Thomas George Hyland v. Danny L. Kolhage ( 2005 )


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               IN THE UNITED STATES COURT OF APPEALS
    
                       FOR THE ELEVENTH CIRCUIT
                         ________________________                 FILED
                                                         U.S. COURT OF APPEALS
                                No. 05-11476               ELEVENTH CIRCUIT
                                                           NOVEMBER 29, 2005
                           Non-Argument Calendar
                                                            THOMAS K. KAHN
                          ________________________
                                                                 CLERK
    
                       D. C. Docket No. 04-10102-CV-SH
    
    THOMAS GEORGE HYLAND,
    
    
                                                     Plaintiff-Appellant,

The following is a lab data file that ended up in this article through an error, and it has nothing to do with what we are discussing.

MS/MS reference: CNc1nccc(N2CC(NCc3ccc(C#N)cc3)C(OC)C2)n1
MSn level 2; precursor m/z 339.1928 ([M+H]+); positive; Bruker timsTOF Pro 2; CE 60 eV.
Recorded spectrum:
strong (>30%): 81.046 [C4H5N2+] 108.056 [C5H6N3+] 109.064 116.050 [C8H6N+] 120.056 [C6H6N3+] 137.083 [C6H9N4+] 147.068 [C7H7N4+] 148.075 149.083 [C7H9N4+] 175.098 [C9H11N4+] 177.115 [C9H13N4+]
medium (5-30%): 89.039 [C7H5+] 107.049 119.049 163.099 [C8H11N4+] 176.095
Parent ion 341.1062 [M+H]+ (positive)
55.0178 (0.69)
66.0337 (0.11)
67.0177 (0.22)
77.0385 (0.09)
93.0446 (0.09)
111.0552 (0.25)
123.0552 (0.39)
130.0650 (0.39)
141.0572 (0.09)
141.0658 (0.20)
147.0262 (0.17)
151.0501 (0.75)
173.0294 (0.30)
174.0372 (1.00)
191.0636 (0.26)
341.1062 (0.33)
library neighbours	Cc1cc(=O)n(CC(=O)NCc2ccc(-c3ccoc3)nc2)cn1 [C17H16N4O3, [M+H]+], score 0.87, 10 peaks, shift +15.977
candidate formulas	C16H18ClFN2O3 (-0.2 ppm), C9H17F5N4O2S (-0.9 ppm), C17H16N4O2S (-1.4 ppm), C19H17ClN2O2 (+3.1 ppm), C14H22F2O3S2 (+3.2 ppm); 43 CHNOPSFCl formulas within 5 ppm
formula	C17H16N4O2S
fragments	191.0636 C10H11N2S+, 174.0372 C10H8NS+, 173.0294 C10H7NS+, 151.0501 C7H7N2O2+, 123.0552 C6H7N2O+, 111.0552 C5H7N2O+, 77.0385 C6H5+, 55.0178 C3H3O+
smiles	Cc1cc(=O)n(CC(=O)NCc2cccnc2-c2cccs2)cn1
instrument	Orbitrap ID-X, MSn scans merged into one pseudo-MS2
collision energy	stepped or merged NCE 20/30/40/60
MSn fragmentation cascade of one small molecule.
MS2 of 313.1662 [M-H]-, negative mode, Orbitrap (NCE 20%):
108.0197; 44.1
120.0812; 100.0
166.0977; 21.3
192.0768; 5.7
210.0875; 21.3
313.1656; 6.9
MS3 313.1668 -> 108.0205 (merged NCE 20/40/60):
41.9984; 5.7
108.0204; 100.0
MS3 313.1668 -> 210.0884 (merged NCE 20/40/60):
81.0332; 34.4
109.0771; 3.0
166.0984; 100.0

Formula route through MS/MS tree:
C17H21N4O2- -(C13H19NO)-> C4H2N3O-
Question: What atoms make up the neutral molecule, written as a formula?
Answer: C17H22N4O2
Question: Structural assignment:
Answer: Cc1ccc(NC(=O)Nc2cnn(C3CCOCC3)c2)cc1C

versus
    
    DANNY L. KOLHAGE,
    RUTH THURSTON,
    
    
                                                     Defendants-Appellees.
    
    
                          ________________________
    
                  Appeal from the United States District Court
                      for the Southern District of Florida
                         _________________________
    
                               (November 29, 2005)
    
    Before BLACK, MARCUS and WILSON, Circuit Judges.
    
    PER CURIAM:
          Florida prisoner Thomas G. Hyland, filing pro se, appeals the district court’s